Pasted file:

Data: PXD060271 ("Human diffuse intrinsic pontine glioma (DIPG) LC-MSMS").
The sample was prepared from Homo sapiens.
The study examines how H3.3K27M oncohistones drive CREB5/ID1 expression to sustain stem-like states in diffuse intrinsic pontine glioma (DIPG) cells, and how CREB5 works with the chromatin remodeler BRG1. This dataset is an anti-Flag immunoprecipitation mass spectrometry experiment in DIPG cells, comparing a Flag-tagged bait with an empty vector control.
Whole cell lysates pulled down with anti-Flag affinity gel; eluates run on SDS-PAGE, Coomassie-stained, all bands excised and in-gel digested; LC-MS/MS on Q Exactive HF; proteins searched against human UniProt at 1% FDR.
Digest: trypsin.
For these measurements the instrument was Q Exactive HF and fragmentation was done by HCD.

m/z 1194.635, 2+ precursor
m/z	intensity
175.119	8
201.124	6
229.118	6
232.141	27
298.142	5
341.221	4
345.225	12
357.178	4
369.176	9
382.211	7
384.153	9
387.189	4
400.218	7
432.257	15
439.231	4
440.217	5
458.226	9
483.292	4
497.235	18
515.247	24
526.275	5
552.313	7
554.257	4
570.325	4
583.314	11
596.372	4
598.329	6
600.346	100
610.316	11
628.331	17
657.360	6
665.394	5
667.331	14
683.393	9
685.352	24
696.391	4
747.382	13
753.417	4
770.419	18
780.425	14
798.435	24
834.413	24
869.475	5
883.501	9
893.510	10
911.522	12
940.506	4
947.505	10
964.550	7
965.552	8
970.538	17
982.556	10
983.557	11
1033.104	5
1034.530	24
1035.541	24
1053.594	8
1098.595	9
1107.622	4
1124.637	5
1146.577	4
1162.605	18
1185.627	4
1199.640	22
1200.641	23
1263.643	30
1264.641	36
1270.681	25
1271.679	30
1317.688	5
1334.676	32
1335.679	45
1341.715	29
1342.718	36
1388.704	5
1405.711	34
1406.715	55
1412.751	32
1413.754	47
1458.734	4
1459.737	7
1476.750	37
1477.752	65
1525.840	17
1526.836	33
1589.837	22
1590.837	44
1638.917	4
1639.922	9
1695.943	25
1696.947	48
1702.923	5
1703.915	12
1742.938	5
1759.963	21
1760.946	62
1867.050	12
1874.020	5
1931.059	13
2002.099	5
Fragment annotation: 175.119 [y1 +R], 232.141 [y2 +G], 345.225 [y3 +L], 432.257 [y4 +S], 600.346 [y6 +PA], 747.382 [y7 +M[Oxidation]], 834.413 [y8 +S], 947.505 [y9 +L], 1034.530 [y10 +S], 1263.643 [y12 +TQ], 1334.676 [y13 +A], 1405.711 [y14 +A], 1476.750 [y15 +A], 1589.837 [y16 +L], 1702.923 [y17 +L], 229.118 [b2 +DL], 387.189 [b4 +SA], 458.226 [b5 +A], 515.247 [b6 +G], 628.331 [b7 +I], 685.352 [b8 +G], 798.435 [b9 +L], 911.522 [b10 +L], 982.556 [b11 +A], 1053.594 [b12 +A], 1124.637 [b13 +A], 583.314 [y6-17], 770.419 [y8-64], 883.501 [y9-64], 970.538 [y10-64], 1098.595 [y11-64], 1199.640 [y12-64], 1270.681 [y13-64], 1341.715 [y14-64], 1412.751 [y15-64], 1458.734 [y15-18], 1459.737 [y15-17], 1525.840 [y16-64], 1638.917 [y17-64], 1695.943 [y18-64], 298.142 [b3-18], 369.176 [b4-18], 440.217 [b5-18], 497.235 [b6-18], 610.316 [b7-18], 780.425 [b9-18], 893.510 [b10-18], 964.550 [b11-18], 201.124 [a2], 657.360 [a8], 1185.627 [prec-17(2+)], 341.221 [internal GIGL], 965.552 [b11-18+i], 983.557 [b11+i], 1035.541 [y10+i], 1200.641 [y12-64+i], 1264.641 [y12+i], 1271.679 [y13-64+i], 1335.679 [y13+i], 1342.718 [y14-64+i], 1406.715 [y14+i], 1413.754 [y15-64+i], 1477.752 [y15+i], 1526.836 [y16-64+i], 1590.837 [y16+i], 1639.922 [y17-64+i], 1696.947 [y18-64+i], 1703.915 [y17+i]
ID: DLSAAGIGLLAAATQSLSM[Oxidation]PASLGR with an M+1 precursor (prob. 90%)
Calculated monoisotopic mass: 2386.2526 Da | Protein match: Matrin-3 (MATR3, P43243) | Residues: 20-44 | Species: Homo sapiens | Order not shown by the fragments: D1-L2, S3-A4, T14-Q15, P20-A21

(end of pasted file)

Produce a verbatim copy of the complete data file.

Data: PXD060271 ("Human diffuse intrinsic pontine glioma (DIPG) LC-MSMS").
The sample was prepared from Homo sapiens.
The study examines how H3.3K27M oncohistones drive CREB5/ID1 expression to sustain stem-like states in diffuse intrinsic pontine glioma (DIPG) cells, and how CREB5 works with the chromatin remodeler BRG1. This dataset is an anti-Flag immunoprecipitation mass spectrometry experiment in DIPG cells, comparing a Flag-tagged bait with an empty vector control.
Whole cell lysates pulled down with anti-Flag affinity gel; eluates run on SDS-PAGE, Coomassie-stained, all bands excised and in-gel digested; LC-MS/MS on Q Exactive HF; proteins searched against human UniProt at 1% FDR.
Digest: trypsin.
For these measurements the instrument was Q Exactive HF and fragmentation was done by HCD.

m/z 1194.635, 2+ precursor
m/z	intensity
175.119	8
201.124	6
229.118	6
232.141	27
298.142	5
341.221	4
345.225	12
357.178	4
369.176	9
382.211	7
384.153	9
387.189	4
400.218	7
432.257	15
439.231	4
440.217	5
458.226	9
483.292	4
497.235	18
515.247	24
526.275	5
552.313	7
554.257	4
570.325	4
583.314	11
596.372	4
598.329	6
600.346	100
610.316	11
628.331	17
657.360	6
665.394	5
667.331	14
683.393	9
685.352	24
696.391	4
747.382	13
753.417	4
770.419	18
780.425	14
798.435	24
834.413	24
869.475	5
883.501	9
893.510	10
911.522	12
940.506	4
947.505	10
964.550	7
965.552	8
970.538	17
982.556	10
983.557	11
1033.104	5
1034.530	24
1035.541	24
1053.594	8
1098.595	9
1107.622	4
1124.637	5
1146.577	4
1162.605	18
1185.627	4
1199.640	22
1200.641	23
1263.643	30
1264.641	36
1270.681	25
1271.679	30
1317.688	5
1334.676	32
1335.679	45
1341.715	29
1342.718	36
1388.704	5
1405.711	34
1406.715	55
1412.751	32
1413.754	47
1458.734	4
1459.737	7
1476.750	37
1477.752	65
1525.840	17
1526.836	33
1589.837	22
1590.837	44
1638.917	4
1639.922	9
1695.943	25
1696.947	48
1702.923	5
1703.915	12
1742.938	5
1759.963	21
1760.946	62
1867.050	12
1874.020	5
1931.059	13
2002.099	5
Fragment annotation: 175.119 [y1 +R], 232.141 [y2 +G], 345.225 [y3 +L], 432.257 [y4 +S], 600.346 [y6 +PA], 747.382 [y7 +M[Oxidation]], 834.413 [y8 +S], 947.505 [y9 +L], 1034.530 [y10 +S], 1263.643 [y12 +TQ], 1334.676 [y13 +A], 1405.711 [y14 +A], 1476.750 [y15 +A], 1589.837 [y16 +L], 1702.923 [y17 +L], 229.118 [b2 +DL], 387.189 [b4 +SA], 458.226 [b5 +A], 515.247 [b6 +G], 628.331 [b7 +I], 685.352 [b8 +G], 798.435 [b9 +L], 911.522 [b10 +L], 982.556 [b11 +A], 1053.594 [b12 +A], 1124.637 [b13 +A], 583.314 [y6-17], 770.419 [y8-64], 883.501 [y9-64], 970.538 [y10-64], 1098.595 [y11-64], 1199.640 [y12-64], 1270.681 [y13-64], 1341.715 [y14-64], 1412.751 [y15-64], 1458.734 [y15-18], 1459.737 [y15-17], 1525.840 [y16-64], 1638.917 [y17-64], 1695.943 [y18-64], 298.142 [b3-18], 369.176 [b4-18], 440.217 [b5-18], 497.235 [b6-18], 610.316 [b7-18], 780.425 [b9-18], 893.510 [b10-18], 964.550 [b11-18], 201.124 [a2], 657.360 [a8], 1185.627 [prec-17(2+)], 341.221 [internal GIGL], 965.552 [b11-18+i], 983.557 [b11+i], 1035.541 [y10+i], 1200.641 [y12-64+i], 1264.641 [y12+i], 1271.679 [y13-64+i], 1335.679 [y13+i], 1342.718 [y14-64+i], 1406.715 [y14+i], 1413.754 [y15-64+i], 1477.752 [y15+i], 1526.836 [y16-64+i], 1590.837 [y16+i], 1639.922 [y17-64+i], 1696.947 [y18-64+i], 1703.915 [y17+i]
ID: DLSAAGIGLLAAATQSLSM[Oxidation]PASLGR with an M+1 precursor (prob. 90%)
Calculated monoisotopic mass: 2386.2526 Da | Protein match: Matrin-3 (MATR3, P43243) | Residues: 20-44 | Species: Homo sapiens | Order not shown by the fragments: D1-L2, S3-A4, T14-Q15, P20-A21